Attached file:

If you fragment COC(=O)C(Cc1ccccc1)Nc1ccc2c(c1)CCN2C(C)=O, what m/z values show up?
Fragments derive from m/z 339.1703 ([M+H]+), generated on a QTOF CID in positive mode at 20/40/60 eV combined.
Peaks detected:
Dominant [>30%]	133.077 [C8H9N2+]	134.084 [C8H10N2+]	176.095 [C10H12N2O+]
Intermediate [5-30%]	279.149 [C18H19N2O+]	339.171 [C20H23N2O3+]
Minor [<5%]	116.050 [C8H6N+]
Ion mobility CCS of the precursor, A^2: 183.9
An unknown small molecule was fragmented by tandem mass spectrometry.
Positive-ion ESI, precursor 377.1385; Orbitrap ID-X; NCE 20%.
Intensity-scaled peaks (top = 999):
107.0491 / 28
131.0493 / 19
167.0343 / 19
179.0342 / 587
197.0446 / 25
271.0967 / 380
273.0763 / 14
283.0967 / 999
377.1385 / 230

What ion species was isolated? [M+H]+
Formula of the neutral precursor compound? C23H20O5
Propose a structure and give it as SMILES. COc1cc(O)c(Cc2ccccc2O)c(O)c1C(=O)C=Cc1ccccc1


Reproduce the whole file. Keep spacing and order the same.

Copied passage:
If you fragment COC(=O)C(Cc1ccccc1)Nc1ccc2c(c1)CCN2C(C)=O, what m/z values show up?
Fragments derive from m/z 339.1703 ([M+H]+), generated on a QTOF CID in positive mode at 20/40/60 eV combined.
Peaks detected:
Dominant [>30%]	133.077 [C8H9N2+]	134.084 [C8H10N2+]	176.095 [C10H12N2O+]
Intermediate [5-30%]	279.149 [C18H19N2O+]	339.171 [C20H23N2O3+]
Minor [<5%]	116.050 [C8H6N+]
Ion mobility CCS of the precursor, A^2: 183.9
An unknown small molecule was fragmented by tandem mass spectrometry.
Positive-ion ESI, precursor 377.1385; Orbitrap ID-X; NCE 20%.
Intensity-scaled peaks (top = 999):
107.0491 / 28
131.0493 / 19
167.0343 / 19
179.0342 / 587
197.0446 / 25
271.0967 / 380
273.0763 / 14
283.0967 / 999
377.1385 / 230

What ion species was isolated? [M+H]+
Formula of the neutral precursor compound? C23H20O5
Propose a structure and give it as SMILES. COc1cc(O)c(Cc2ccccc2O)c(O)c1C(=O)C=Cc1ccccc1